The landlord must, within 45 days after the end of the tenancy, return to tenant the security deposit minus any amount which the landlord may rightfully withhold. Simple interest of 3% per year must be paid on security deposits of $50 or more and must accrue at 6 month intervals from the day the security deposit was given. Interest is not compounded. If the landlord, without a reasonable basis, fails to return any part of the security deposit within 45 days after the termination of the tenancy, the landlord may be liable to the tenant for three times the withheld amount, plus reasonable attorney’s fees.
Withholding of Deposit
The security deposit, or any portion thereof, may be withheld for unpaid rent, damage due to breach of lease or damage by the tenant or the tenant’s family, agents, employees, guest or invitees in excess of ordinary wear and tear to the leased premises, common areas, major appliances, and furnishings owned by the landlord.
If the tenant notifies the landlord by certified mail that he intends to move out, the date of moving and his new address, he will have the right to be present when the landlord inspects the premises to determine if any damage was done. The notice must be mailed at least 15 days prior to the date of moving. The landlord must then notify the tenant by certified mail of the time and date of inspection, which must be within 5 days before or 5 days after the tenant’s move.
If the landlord fails to notify the tenant in writing at the time of payment of the security deposit of his rights under this subsection relating to the inspection, the then landlord forfeits the right to withhold any part of the security deposit for damages, including unpaid rent.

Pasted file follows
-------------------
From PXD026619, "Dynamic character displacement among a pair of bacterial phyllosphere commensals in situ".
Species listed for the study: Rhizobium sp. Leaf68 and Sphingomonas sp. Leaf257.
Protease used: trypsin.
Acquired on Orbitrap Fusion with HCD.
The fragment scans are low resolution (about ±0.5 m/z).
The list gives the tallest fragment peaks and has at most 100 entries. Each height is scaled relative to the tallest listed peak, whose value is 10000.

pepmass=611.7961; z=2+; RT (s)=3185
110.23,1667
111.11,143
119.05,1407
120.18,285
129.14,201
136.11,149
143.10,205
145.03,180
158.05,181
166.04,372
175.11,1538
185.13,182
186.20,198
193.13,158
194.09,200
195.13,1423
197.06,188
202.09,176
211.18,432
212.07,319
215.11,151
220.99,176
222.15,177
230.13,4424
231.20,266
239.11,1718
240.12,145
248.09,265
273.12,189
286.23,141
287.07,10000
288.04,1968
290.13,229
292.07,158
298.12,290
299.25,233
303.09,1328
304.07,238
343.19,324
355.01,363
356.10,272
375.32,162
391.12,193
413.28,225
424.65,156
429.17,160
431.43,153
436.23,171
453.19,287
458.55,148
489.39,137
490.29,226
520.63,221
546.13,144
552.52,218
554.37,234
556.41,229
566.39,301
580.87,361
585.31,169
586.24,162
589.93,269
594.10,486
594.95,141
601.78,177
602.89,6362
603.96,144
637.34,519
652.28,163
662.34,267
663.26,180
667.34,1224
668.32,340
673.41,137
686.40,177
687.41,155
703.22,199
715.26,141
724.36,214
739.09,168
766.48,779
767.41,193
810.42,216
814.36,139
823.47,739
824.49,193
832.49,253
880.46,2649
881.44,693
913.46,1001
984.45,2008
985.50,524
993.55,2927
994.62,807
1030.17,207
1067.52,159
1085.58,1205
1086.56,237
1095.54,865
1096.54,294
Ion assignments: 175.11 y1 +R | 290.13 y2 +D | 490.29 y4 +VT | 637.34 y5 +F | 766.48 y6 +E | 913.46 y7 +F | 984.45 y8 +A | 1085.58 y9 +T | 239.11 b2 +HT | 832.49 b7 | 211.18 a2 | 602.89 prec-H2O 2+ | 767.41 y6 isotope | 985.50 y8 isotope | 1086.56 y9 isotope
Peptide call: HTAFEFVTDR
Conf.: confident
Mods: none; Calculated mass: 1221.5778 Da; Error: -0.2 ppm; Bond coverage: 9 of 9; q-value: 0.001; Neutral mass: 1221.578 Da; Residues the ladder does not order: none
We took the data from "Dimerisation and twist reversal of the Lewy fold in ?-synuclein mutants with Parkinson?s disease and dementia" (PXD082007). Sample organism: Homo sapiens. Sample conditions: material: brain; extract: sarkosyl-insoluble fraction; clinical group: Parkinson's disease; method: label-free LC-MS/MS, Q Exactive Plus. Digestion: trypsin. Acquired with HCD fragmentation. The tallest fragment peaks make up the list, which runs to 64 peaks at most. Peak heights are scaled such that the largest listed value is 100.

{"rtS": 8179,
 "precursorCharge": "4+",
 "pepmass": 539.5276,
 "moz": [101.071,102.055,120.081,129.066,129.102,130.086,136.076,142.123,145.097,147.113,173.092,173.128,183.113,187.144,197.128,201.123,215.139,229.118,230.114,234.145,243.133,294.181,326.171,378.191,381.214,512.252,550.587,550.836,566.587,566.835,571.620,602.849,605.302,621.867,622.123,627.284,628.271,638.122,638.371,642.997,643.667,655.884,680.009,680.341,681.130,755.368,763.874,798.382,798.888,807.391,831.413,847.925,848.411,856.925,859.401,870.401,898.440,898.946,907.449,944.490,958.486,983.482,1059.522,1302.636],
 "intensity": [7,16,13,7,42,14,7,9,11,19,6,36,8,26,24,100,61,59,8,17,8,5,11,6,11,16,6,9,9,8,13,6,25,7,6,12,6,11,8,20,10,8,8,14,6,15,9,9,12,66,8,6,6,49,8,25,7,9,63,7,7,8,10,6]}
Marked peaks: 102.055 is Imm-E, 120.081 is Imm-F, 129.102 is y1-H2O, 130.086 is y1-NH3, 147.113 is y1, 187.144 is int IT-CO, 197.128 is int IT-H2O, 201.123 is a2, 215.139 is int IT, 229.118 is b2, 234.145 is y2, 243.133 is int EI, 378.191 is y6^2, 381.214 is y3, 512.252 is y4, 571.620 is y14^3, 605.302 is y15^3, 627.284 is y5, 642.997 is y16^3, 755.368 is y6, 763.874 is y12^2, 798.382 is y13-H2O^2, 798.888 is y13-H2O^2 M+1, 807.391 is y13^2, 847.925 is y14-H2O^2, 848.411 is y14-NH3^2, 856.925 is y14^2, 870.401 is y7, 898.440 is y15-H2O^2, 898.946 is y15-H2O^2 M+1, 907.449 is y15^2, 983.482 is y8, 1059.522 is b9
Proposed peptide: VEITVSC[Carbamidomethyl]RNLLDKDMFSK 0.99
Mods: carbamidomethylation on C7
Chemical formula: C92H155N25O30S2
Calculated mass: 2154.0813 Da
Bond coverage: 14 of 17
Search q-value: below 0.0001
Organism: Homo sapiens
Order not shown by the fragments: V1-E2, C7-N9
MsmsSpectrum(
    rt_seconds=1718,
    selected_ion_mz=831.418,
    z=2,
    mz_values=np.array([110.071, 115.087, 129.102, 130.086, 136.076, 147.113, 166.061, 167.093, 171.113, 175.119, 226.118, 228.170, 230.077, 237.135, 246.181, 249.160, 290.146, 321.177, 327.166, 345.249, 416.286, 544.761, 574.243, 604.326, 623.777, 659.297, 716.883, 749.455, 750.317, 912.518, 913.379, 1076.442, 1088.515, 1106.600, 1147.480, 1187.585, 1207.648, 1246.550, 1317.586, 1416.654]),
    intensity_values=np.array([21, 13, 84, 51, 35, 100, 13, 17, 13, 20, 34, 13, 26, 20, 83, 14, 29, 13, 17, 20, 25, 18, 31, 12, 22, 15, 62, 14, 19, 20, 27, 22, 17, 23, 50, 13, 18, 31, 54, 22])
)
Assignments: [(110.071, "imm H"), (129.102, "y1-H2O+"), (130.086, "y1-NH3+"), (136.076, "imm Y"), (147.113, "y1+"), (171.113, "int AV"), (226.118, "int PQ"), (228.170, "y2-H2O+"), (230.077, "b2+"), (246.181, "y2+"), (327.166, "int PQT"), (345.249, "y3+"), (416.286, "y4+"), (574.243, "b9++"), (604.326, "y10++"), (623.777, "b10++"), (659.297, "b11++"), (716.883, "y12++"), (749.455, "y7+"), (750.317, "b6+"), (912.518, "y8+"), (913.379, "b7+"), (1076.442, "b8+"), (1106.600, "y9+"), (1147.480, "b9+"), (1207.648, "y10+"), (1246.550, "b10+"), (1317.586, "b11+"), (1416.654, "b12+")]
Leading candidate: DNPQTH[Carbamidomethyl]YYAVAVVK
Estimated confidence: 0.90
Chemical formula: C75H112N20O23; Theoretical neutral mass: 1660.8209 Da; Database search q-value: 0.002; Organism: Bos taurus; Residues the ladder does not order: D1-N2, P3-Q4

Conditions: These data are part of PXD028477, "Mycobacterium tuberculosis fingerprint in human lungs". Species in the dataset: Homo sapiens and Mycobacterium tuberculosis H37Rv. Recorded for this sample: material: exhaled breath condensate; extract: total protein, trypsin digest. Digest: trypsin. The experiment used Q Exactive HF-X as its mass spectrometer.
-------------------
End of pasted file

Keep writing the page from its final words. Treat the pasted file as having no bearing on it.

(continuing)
If the landlord attempts to use the deposit to compensate for breach of the leased agreement, he can only claim the actual amount of money lost due to the tenant’s breach. If the landlord re-rents the property before the end of the tenant’s term, his actual damages are reduced by the amount he gains from the new agreement.
More Than “Wear and Tear”
The landlord can only charge for physical damage beyond ordinary wear and tear. This is a common sense rule. For example, if a rug is worn through property usage, this is ordinary wear and tear. If a rug is stained with ink, this is not ordinary wear and tear.
At the end of the tenancy, a tenant should carefully clean the premises, including all appliances. It is suggested that one or two friends, willing to go to court, should go carefully room by room taking notes as to the condition of the premises. It is also suggested that you document the condition of the premises when you leave by taking photographs of the condition of each room.
Notice to Tenant
If the landlord withholds any part of the security deposit, he must send to the tenant by first class mail to his last known address, a written list of the damages he claims, together with a statement of costs actually incurred. If the landlord fails to do this within 45 days after termination of the lease, he forfeits the right to withhold any part of the security deposit for damages.
Tenant Ejected, Evicted or Abandoning
Where the tenant has been evicted or ejected for breach of the lease, or has abandoned the premises prior to termination of the lease, the procedure for return of the security deposit is as follows:
- Within 45 days after leaving the premises, the tenant must send to the landlord, by first-class mail, a request for return of the security deposit, and inform the landlord of the tenant’s new address;